At that large construction site, almost all work processes such as gravel layering, laying of slabs for concreting tiles, production, transportation and placement of concrete in the work, laying, assembly and movement of decovil were done by wings by political prisoners. While the compaction of the gravel and sole layers up to 98% was done with roller compressors 12 to 14 tons, while the concrete was compressed with a depth vibrator and cup type.
How many hours a day did the political prisoners work and was the Soviet engineer satisfied with your work?
Beginning in late May 1952, I worked about 16 hours a day in two shifts, and Captain Pandin and I were assigned to run them. On the first day of work on the concrete casting on the runway, we had an incredibly interesting episode with the Soviet engineer, from which we learned the right lessons. The pouring of the concrete started without the presence of Major Denjisenko and after two hours of work, our cup-type vibrator broke down. Since the concrete was produced very dry, the compaction was done by wings using a wooden spatula and as a result, the leveling was not achieved to the required quality. Thus, a row of tiles (65 x 3 m) was concreted and the next day when the Russian engineer came from Tirana, he ordered that all that concrete be demolished and the work be suspended until the necessary vibrators were provided.
How did you act after that?
Based on the Soviet vibrator model we had, the Reconstruction Company in its workshop produced 15 pieces of very good quality vibrators. This served to technically discipline us and after that day there were no more cases of violation of technical conditions.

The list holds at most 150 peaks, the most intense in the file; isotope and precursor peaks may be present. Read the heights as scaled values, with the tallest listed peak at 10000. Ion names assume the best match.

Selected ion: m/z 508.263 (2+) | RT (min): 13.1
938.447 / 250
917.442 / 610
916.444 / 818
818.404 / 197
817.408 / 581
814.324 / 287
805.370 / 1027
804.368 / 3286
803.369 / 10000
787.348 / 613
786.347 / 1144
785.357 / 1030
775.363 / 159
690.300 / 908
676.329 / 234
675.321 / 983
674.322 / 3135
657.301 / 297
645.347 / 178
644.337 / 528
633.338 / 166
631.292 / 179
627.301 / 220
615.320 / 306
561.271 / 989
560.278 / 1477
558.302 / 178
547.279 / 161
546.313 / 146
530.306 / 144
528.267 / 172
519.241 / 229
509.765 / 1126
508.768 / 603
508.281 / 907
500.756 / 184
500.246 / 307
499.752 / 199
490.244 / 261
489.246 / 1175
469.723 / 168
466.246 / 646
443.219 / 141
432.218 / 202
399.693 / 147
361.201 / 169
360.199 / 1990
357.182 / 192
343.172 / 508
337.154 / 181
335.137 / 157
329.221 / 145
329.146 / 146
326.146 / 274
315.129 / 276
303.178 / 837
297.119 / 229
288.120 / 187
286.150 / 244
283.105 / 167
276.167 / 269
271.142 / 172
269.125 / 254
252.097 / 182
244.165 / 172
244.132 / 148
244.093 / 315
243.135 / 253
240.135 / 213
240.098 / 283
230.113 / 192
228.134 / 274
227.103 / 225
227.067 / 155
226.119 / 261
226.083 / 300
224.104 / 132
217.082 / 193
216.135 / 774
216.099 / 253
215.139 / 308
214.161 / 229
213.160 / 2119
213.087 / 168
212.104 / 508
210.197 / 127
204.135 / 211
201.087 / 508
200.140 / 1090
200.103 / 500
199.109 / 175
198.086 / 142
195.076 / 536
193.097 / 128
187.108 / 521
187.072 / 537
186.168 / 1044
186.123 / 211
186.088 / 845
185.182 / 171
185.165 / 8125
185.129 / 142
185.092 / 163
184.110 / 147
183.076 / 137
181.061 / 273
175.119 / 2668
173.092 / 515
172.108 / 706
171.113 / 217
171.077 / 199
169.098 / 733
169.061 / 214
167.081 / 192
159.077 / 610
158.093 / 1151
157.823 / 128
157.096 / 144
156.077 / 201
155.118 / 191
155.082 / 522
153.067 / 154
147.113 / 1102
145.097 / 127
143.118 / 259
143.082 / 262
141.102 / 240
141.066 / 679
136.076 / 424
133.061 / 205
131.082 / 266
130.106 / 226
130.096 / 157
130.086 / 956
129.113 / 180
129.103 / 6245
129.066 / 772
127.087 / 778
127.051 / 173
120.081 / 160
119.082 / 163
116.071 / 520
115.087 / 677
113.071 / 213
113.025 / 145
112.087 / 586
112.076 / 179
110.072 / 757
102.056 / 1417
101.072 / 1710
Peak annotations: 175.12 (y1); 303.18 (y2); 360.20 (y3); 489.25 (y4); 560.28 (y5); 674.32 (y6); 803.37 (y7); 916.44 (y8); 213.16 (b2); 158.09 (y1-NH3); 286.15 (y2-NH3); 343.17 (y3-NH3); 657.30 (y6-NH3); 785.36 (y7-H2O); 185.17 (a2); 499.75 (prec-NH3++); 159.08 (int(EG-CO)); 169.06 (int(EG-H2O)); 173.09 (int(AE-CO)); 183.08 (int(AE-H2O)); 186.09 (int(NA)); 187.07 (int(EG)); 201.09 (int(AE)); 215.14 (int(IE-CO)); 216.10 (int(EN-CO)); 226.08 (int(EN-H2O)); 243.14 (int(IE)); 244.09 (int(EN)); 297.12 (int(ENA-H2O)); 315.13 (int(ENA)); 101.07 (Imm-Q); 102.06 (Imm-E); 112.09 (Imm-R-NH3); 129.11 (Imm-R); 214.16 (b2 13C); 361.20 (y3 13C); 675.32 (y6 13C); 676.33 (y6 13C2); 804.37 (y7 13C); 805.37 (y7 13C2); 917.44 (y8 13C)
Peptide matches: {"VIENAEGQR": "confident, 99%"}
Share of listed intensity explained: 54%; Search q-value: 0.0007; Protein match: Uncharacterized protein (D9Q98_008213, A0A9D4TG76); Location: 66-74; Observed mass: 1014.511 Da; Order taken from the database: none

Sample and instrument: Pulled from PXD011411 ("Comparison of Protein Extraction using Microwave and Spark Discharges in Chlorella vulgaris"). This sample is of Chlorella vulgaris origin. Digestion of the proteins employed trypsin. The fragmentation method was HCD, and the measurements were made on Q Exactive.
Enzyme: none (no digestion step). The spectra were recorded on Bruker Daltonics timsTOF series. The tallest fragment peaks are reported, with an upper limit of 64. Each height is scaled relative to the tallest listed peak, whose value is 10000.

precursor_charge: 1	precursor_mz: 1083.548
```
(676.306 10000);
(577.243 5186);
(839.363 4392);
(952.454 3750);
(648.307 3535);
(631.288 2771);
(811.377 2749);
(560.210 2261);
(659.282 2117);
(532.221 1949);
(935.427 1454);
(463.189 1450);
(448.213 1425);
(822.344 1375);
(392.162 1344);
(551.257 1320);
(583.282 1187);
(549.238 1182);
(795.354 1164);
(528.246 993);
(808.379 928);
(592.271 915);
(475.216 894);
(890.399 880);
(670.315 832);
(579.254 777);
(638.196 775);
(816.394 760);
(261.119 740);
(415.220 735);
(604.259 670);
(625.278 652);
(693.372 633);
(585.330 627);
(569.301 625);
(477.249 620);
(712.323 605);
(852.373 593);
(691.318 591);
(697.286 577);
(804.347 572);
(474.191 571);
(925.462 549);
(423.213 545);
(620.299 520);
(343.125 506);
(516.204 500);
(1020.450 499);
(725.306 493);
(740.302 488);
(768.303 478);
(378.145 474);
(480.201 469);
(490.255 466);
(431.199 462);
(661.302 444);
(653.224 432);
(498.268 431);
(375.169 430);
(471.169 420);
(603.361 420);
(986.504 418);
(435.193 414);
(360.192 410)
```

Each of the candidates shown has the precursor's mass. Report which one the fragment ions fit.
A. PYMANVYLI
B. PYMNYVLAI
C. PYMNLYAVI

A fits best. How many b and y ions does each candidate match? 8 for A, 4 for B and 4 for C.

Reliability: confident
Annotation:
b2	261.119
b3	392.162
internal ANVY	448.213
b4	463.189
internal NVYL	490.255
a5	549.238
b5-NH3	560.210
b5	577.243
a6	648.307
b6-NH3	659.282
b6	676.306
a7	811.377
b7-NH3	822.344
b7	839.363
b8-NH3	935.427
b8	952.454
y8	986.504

How long did the Soviet engineer stay with you?
In October 1952, Major Desenjenko returned to his homeland and the technical control passed entirely over to Captain Pandin and me. But we both did not last long, as in the beginning of 1953, it was decided to build the Rinas airport and we were sent there.
Testimony of the former military chief engineer: “We said goodbye to the Rinas airport and did a lot of deforestation”
After working for some time at the Kuçova airport with the Soviet specialist, Major Desenjenko, the well-known engineer Lavdosh Dule was sent to design the Rinas airport. Regarding the start of works at that airport, he recalled: “The Rinas-Qerreti field, with the exception of a 60 X 40 green belt, at that time was all swampy and impassable forest. After the reconnaissance was completed and the boundaries of the next aerodrome were determined, the geodetic survey team was sent to the field, with Ferit Stërmasi in charge, who worked with his team for about 6 months in extremely difficult conditions. With the completion of the survey, together with Pandi we started the work for the design of the project. In choosing the planimetric position and direction of the runway axis, the existence of deep streams in the west of the area, as well as the rivers Tërkuzë and Tirana, which limited it on both sides, were considered. The project-implementation of the Rinas military airfield was completed in early 1954, and in the meantime, work had begun on setting up work sites and setting up a camp with about 2,000 political prisoners. The implementation of the works was entrusted to the Rruga-Ura Enterprise in Tirana, with director Sulejman Sala and then Sokrat Hobdari, which set up a special construction site with director Stavri Mihali and technical director, Namik Xhelili. With the arrival of political prisoners, the deforestation of the field and the correction of the relief in very difficult conditions began, as there were cases when excavations up to 3-4 meters deep were taken to extract the willow roots. “In 1954, the concreting of the runway and the collectors on both sides of it began, working in two shifts, and the concrete was transported in wagons which were pushed with wings by the prisoners.” Memorie.al